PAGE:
Witness these isolated vocal tracks from throughout this career. At the top, the vocal mix from “Life on Mars” shows, as Classic fM writes, that “while unpolished, his tremulous voice has real quality and range.” Further down, we hear Bowie goofing around a bit in the vocal booth before launching into his first hit, “Space Oddity,” his voice a bit thin in the verse, then hitting its full stride in the chorus. Three years later, on “Starman” from Ziggy Stardust, we hear more confidence and control in the vocal track. Then, ten years after Ziggy, Bowie belts it out on “Modern Love,” above, having already kept pace with arguably the greatest rock singer of all time on “Under Pressure,” further up.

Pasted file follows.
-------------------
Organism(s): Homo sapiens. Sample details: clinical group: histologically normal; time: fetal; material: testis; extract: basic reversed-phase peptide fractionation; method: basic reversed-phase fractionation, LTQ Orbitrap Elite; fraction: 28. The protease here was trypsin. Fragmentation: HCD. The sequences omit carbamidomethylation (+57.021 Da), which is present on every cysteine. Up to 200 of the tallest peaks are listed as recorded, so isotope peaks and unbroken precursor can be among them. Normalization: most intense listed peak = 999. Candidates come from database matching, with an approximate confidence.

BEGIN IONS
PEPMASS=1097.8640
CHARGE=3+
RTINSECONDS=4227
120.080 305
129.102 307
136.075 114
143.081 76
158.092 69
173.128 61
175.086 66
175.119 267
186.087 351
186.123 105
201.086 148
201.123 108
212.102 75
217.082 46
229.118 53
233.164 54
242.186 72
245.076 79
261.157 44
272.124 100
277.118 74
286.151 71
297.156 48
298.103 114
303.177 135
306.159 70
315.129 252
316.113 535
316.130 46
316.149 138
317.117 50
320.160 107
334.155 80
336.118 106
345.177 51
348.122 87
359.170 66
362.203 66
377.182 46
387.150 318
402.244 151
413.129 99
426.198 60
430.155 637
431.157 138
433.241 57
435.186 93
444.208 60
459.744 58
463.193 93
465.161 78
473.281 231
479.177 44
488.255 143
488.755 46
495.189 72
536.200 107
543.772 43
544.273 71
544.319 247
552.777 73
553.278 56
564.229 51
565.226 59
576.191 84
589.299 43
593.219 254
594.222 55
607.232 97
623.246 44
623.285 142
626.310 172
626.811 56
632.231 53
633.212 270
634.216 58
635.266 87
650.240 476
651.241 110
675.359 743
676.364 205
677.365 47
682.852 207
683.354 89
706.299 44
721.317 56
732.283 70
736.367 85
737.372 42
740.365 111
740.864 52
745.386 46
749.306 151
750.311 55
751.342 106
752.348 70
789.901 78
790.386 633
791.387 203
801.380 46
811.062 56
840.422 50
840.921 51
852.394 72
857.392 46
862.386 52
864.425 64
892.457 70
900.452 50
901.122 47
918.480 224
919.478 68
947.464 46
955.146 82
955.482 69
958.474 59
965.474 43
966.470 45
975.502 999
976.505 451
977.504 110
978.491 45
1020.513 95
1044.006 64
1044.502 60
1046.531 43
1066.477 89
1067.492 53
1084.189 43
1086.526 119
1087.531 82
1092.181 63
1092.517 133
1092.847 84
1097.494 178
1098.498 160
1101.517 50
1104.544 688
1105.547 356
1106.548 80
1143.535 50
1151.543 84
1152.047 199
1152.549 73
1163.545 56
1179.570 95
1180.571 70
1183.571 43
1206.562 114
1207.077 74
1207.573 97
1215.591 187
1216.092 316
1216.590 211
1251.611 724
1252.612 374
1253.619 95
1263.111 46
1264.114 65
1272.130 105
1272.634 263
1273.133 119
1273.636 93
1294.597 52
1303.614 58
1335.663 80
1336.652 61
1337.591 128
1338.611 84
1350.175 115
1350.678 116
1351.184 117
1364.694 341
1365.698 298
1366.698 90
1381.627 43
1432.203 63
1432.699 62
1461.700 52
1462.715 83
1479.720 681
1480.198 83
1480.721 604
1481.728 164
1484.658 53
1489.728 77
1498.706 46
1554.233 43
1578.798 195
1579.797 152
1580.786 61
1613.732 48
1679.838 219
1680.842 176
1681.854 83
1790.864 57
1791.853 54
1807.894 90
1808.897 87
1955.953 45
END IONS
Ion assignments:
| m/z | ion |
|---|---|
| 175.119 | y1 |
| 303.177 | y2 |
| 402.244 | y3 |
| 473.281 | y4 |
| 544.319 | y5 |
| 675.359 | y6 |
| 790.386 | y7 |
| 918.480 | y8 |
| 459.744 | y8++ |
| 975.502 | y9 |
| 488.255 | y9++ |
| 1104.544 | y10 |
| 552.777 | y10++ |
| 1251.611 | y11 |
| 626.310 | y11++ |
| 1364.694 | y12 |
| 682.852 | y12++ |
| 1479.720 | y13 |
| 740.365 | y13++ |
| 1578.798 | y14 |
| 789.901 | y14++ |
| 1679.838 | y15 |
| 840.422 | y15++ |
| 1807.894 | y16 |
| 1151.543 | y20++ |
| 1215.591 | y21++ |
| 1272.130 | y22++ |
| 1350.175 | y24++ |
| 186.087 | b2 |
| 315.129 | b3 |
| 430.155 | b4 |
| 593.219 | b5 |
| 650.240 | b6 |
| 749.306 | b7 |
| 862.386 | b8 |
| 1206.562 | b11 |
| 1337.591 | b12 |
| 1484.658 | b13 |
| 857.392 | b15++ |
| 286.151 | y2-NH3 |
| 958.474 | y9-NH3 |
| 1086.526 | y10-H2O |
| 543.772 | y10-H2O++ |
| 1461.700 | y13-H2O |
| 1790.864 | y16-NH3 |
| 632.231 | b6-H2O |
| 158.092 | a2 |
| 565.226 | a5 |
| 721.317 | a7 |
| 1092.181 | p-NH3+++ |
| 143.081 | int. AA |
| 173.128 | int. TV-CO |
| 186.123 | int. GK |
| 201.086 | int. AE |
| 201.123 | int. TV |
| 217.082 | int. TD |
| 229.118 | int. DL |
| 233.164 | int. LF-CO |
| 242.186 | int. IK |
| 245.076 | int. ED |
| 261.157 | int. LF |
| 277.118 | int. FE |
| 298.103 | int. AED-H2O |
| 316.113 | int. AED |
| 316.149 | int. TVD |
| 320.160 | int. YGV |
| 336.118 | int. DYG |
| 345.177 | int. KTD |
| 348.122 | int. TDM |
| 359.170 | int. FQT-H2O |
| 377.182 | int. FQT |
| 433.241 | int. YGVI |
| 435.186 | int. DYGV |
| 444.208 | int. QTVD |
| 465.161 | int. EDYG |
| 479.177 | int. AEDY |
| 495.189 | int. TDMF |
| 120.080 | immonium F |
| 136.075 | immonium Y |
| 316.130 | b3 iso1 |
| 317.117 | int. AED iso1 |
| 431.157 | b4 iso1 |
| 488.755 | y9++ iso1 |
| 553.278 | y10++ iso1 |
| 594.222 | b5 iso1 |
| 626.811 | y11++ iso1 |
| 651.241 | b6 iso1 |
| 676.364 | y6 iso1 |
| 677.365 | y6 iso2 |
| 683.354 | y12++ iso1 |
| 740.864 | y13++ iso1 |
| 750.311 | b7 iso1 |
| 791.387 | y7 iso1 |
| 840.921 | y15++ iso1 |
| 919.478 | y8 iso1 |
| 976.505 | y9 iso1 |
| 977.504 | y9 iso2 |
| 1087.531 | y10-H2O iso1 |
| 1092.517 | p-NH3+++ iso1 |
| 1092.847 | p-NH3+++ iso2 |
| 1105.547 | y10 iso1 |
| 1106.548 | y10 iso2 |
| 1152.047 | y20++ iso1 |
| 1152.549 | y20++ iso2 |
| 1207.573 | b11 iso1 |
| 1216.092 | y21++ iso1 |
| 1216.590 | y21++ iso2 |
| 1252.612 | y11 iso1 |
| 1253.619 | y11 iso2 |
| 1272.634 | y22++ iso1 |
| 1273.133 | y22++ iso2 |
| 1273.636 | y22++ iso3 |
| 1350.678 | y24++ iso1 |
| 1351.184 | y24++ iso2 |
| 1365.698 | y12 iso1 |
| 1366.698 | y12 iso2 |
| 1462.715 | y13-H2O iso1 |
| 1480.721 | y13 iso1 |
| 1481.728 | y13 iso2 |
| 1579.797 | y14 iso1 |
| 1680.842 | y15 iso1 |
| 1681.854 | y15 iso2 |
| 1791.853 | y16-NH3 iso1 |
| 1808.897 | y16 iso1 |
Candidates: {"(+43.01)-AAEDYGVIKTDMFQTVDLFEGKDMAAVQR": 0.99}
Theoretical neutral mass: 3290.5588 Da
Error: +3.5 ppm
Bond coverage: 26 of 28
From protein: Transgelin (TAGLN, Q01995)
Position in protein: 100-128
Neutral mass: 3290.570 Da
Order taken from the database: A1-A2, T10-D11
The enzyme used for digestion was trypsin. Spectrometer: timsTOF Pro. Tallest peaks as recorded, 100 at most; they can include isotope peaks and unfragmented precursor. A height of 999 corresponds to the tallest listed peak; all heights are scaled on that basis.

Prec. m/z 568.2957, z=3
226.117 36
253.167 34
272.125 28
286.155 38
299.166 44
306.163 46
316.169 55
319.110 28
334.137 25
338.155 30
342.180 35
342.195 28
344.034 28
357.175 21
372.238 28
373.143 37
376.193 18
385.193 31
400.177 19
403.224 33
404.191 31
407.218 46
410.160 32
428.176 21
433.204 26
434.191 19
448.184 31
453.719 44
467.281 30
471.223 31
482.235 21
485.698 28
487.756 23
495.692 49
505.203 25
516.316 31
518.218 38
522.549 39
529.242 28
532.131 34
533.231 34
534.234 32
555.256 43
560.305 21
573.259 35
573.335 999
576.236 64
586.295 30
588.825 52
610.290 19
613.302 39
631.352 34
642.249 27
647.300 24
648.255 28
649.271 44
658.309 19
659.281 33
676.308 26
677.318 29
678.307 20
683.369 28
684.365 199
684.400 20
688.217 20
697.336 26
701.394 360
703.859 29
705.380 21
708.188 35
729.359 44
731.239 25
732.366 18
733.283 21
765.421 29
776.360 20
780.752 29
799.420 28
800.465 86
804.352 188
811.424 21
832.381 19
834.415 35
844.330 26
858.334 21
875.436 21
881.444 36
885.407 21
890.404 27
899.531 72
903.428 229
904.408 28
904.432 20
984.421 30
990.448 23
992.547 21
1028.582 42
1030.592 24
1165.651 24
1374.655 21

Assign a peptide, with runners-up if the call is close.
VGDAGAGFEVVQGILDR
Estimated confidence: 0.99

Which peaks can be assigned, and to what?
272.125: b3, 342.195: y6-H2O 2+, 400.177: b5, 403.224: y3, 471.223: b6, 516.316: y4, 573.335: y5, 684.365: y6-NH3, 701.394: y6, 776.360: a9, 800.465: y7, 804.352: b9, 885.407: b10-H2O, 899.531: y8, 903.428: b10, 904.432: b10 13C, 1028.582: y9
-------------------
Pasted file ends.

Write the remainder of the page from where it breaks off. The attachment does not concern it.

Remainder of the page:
On “Golden Years,” above, Bowie explores his full range, from deepest baritone to falsetto. His voice inevitably waned with age and the sickness of his final years, but he never lost the ability to imbue a song with maximal emotional range, making the ragged vocals on his last album, especially its chilling single “Lazarus,” some of the most gripping in his entire body of work. The video below from The Last Five Years documentary strips away the instrumentation, leaving us with the image of an aged, blinded Bowie in bed, singing “Look up here man, I’m in danger/I’ve got nothing left to lose.” His breathing is audibly labored, giving the recording a poignant immediacy. But the forever-distinctive Bowie vocal style is as deeply moving as ever.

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Josh Jones is a writer and musician based in Durham, NC. Follow him at @jdmagness

Why Stradivarius Violins Are Worth Millions